1 the Fountain of Panops is, I there met with Hippothales.' 

There are ftill fome Foundations of a Gate near the Iliflus, the Situation 
of which does, in all Appearance, exadly anfwer to that of the Gate her« 
mentioned, and near them were two Springs of Water, one of which is the 
Fountain Callirrhoe (o often mentioned here ; and the other was perhaps the 
Fountain of Panops : this latter has been dried up by a Drain which the 
Turks cut in the Year 1 753. The following Paffages in Strabo do apparent- 
ly relate to thefe Springs. 

E»Vi /*£» h xl toyiyx) x«6a§2 xj imr'/MV vixT& w? 6) xo\t, Ikto? tw» Aw^a'fot/f xa\»uisut 
*rv\Zv, «*n<ri» ru Avkim' wgOTsgo* ii k, x^m xxrxaxiCxro t«? vx\i>ffio, «roM« k, kx*S Sicily. 
Strabo, p. 608. and again p. 613 and 614. 'Er> it tmSt©- ^Aw 5 W»U \ K 
3»Ti'gB pip* t« «Y«®- $» u'« t* avrit *rx$xXlc», fc *S» |«jfc rfc "Ay^xi ^ <r* Am4 w ft 
k, Trtitsnyh r>* uprnxtv i> tpx'tyu, nXxruv Strabo, book 9. 

« There are however Springs without the Gate of Diochares, which 
« they fay, are of pure and potable water, and formerly a Fountain was 

* built near it, abounding with good Water,' &c. 

* Of the fame Sort, (that is, a Torrent which is dry in the Summer 
« Time) is the HilTus running by the other Side of the City to the fame 

* Sea Coaft; from the Country above Agra and the Lyceum, and the 

* Springs which Plato has celebrated in his Dialogue called Phaedrus ' 

['] Hagios Afomatos fignifies the Saint without a Body or the incorporeal 
Saint. A Title it feems, which the Greeks have given to St. Michael the 
Archangel. Near this Convent is the Place called at prefent Kepoi, or the 
Gardens, and Amptlos Kepos, or the Vineyard Garden j thefe were proba- 
bly the Gardens which Paufanias vifited, [See the Note a.] and which in his 
Time, were famous for a Statue of Venus the Work of Alcamenes. 

[/] Or, as the Greeks now fpell it, wut* f this is perhaps a Corrupti- 
on of «MM«Mf, which was the Name of an Attic Demo*. 



Of the Ionic Temple on the Ilijfus. 

The Figures reprefent the Vaiwode, orTurkuh Governor of Athens, with fome of his Attendants 
a hunting Party. 

P L A T E II. 

A Plan of this Temple, which is Amphiproftylos, or with a Portico at each End. A, the Portico-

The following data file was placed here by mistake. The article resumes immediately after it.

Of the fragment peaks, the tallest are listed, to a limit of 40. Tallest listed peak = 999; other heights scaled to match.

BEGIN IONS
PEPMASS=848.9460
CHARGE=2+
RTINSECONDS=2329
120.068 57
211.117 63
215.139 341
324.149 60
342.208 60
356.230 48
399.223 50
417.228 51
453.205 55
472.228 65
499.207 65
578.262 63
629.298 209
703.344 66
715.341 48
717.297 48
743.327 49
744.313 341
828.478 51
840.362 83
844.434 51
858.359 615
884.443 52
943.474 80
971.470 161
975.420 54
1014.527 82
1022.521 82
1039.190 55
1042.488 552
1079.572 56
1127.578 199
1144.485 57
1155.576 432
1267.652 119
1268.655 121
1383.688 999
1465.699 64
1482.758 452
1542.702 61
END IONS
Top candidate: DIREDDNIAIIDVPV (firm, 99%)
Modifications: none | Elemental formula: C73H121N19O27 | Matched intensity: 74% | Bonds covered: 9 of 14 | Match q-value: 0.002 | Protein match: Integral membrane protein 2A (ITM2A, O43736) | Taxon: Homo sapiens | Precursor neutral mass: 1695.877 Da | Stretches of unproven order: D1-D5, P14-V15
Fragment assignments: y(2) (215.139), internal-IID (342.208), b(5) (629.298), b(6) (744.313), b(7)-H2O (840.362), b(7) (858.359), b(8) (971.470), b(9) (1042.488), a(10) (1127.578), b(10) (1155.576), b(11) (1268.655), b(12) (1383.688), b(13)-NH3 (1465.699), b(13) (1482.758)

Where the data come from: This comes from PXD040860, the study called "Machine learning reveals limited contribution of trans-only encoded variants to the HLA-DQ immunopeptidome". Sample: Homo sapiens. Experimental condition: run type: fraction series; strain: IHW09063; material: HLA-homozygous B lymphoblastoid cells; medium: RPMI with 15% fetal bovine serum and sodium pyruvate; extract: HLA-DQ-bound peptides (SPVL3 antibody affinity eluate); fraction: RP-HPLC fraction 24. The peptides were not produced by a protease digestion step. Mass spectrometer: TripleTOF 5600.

B, the Pronaos or Veftibule; C, the Naos or Cell of the Temple; D, the Pofticus or Back-front- Ee! 
the Antae of the Portico; FF, the Ant* of the Pofticus. Note, the Columns GG, are wanting, 'but in 
the Place where they flood, Circles are marked on the Pavement, which are exactly of the fame Diame- 
ters with the remaining Columns, and were evidently defigned as an accurate Guide to the Workmen, 
when they erected thofe Columns which are now deftroyed : for which Reafon it was thought neceflary to 
mark thefe Circles likewife on the Plan which is here given. The Capitals of the Ant* belonging to the 
Pofticus or Back-front, remain entire, and are of the fame Form and Dimenfion with thofe of the Portico, 
except only, that the Sides contiguous to the Back-wall of the Cell, are but half fo broad as the Faces 
next the Columns: whereas, in the Antae of the Portico, the Sides next the Pronaos, and the Faces next 
the Columns are equal. The Architraves of the Back-front project confiderably beyond the Antje, and 
there are fufficient Remains of them, to fhew exaQly, how far the Columns of the' Back-front were di- 
ftant from the Back-wall of the Cell. 


The Elevation of the Portico. Note, the Cymatium is deftroyed in the original Building, and the 
two Columns marked G, G, in the Plan are wanting; the Frize likewife which is here reprefented plain, 
has moft probably been ornamented with Baflb Relievos. See Plate VI. 


The South Side of the Temple. A, the Capital of one of the Ants of the Pofticus. 


The Section of the Temple, Lengthways. A, the Portico; B, the Pronaos, or Veftibule; C, the 
Noas or Cell of the Temple; D, the Pofticus; E, the Antae of the Portico; F, the Antae of the 
Pofticus; G, the Remains of that Range of Stones which formed the Frize of the Entablature, H 
the Remains of that Range of Stones which formed the Cornice of the Entablature on the outfide of 
this Temple. 


Fig. i. The Capital and Bafe of the Columns, together with the Entablature. Note, the Cymatium 
of the Cornice is deftroyed, as are likewife the Ornaments of the Frize, which was compofed of Slabs 
about an Inch and a half thick. Thefe were probably decorated with Sculpture, and added after the 
Temple was built. The dotted Line A, A, denotes the prefent Surface of the Frize, and the Figures 
here reprefented on it are copied from a Fragment found at Athens, which may poflibly have belonged 
to this Place, fince its Height and Thicknefs is fuch as exactly fupplies the Space defigned for this Or-